‘My Mum and Dad came over from Trinidad in the early fifties, to better their lives, like so many West Indians. It was actually Enoch Powell who was advertising in the Caribbean for workers to come to the UK to do the work British people weren’t able to do. They came from different areas in Trinidad; Dad was from a rural background, Mum was brought up in a town, but they met here in the UK, and I was born in Croydon. Dad was in the RAF at the time, and my Mum was nursing. However, I spent 3 years of my early life in Singapore. We came back to north London, where Dad qualified as a solicitor, and Mum moved into midwifery. Later on when I was 14 or 15, we moved to Zambia, because Mum and Dad wanted to contribute to a developing community through their work, something they felt was important. Dad was helping people acquire skills to work in government departments, and Mum was finding midwifery in Zambia very different to the UK.
In Zambia, my Mum and Dad wanted to send us to boarding school. My youngest brother was sent to school in Truro, in Cornwall, but I resisted. We’d always had a connection with the South West because my family had good friends in Barnstaple, Devon; he was a doctor there. When we turned up, people knew who we were going to stay with because they were the only black family in the village. We had lots of fun there, going to the beach and swimming in the summer.
After working in Zambia, my parents decided they wanted to go back to Trinidad. Dad wanted to set up his own practice, and Mum started a retail business. To the astonishment of all of us, Mum’s business, a supermarket, was a huge financial success despite her complete lack of experience. My youngest brother now runs the business, which consists of several shops retailing DVDs and computer equipment. Sadly my Mum died of medical negligence when I was in my 20’s. I was so privileged to have had her as a mother for that time, but of course I wish I could have had her a lot longer.
I always wanted to follow my father into law, but he told me I didn’t have a legal brain, I had a sociological brain. I think from a young age I had developed a strong social conscience. Maybe it was a female thing, but I was very inspired by my Mum, and as a family we had some pretty heavy duty political discussions round the dinner table. My father was very strict, very authoritarian, and I have to say that if it wasn’t for my Mum I would have had a rotten childhood. We weren’t allowed out, and we had to do chores before and after school, which none of my friends had to do. My parents instilled a great appetite for reading in me, and I used the library as a sanctuary, but I felt even that pleasure was taken away from me because my father censored the books I chose. I think my personality today reflects that almost Victorian upbringing, in that there’s no way I’d treat my own daughter like that, although finding the balance between freedom and self-discipline with children isn’t easy.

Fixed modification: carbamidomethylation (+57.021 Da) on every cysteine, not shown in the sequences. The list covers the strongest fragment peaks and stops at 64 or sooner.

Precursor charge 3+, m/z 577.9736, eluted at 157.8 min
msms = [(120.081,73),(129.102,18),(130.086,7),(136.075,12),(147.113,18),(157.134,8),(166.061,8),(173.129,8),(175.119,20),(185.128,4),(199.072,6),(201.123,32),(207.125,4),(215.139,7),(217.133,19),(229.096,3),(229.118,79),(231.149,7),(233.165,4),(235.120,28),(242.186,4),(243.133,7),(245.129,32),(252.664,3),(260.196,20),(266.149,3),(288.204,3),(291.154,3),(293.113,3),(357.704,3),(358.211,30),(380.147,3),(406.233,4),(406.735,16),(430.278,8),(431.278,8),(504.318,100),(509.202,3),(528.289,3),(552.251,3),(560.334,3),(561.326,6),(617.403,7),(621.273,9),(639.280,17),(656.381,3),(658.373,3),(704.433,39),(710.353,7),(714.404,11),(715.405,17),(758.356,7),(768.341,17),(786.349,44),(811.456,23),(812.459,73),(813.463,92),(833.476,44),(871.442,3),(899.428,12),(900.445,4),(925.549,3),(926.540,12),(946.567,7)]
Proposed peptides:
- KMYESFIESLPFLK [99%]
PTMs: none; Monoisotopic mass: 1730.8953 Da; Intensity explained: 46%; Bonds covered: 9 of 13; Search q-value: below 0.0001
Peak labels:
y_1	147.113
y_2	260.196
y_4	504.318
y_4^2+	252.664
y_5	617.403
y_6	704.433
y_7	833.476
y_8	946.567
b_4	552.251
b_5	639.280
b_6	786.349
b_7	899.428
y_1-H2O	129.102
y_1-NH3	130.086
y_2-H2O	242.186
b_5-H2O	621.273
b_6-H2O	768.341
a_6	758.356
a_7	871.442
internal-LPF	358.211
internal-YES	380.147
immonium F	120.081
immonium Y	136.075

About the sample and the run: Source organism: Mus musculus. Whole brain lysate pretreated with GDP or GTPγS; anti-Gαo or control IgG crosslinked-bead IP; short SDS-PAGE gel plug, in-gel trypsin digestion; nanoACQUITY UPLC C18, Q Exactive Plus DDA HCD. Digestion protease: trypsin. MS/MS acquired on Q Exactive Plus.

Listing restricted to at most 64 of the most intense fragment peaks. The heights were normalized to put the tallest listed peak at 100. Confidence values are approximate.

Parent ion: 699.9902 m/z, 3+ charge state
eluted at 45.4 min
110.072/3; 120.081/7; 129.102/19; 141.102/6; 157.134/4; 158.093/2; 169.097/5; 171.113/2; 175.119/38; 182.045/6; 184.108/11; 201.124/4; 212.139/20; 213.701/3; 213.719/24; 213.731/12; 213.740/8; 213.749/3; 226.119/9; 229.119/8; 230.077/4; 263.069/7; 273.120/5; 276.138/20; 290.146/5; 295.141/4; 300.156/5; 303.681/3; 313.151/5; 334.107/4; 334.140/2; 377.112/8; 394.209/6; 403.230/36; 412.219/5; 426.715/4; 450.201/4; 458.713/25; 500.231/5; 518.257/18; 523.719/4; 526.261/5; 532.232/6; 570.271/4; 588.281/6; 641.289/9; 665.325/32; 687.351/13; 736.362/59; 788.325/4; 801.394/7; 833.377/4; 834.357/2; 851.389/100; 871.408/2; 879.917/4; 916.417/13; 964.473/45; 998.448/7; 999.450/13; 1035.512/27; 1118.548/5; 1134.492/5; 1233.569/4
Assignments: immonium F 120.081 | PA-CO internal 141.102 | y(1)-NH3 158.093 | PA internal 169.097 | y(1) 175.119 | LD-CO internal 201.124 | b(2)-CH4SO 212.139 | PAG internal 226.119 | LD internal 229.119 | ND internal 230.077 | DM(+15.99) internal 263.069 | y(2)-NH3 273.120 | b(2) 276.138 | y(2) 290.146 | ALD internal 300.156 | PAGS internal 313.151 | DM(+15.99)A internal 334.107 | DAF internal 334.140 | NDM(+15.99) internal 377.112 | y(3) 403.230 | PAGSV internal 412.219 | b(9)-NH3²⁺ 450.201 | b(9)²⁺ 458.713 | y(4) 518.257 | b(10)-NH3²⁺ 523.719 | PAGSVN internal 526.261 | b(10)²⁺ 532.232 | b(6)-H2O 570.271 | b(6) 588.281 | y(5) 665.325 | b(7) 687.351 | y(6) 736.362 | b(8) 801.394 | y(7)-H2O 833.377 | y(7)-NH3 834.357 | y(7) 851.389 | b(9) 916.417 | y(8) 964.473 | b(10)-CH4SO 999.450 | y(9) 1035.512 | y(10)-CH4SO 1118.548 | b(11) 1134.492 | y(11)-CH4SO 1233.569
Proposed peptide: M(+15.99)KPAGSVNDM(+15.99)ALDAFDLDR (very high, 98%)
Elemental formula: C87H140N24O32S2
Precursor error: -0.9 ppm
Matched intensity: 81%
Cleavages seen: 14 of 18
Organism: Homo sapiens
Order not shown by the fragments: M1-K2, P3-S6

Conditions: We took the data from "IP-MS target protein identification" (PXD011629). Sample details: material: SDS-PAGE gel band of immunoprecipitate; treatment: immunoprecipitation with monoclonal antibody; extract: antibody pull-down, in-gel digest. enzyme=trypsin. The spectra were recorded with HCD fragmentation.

I totally loved my time at school, even the school dinners. I never had much problem with prejudice, unlike my brothers. Both of my brothers were compelled to fight, and their solution was to pick a fight with the biggest bully in the school, so that no-one else would wish to pick on them. Most immigrant families at the time felt that if you worked hard and excelled in education, you would later reap the rewards. In my case, I went to the Polytechnic of Central London to study law, met lots of interesting people and had a great time. However, one of the tutors commented that although they saw a lot of me around the place, it wasn’t often in lectures; so I got kicked out at the end of the second year because I failed a couple of exams. Back in Trinidad staying with my parents, I eventually went to the University of the West Indies and qualified with a sociology degree.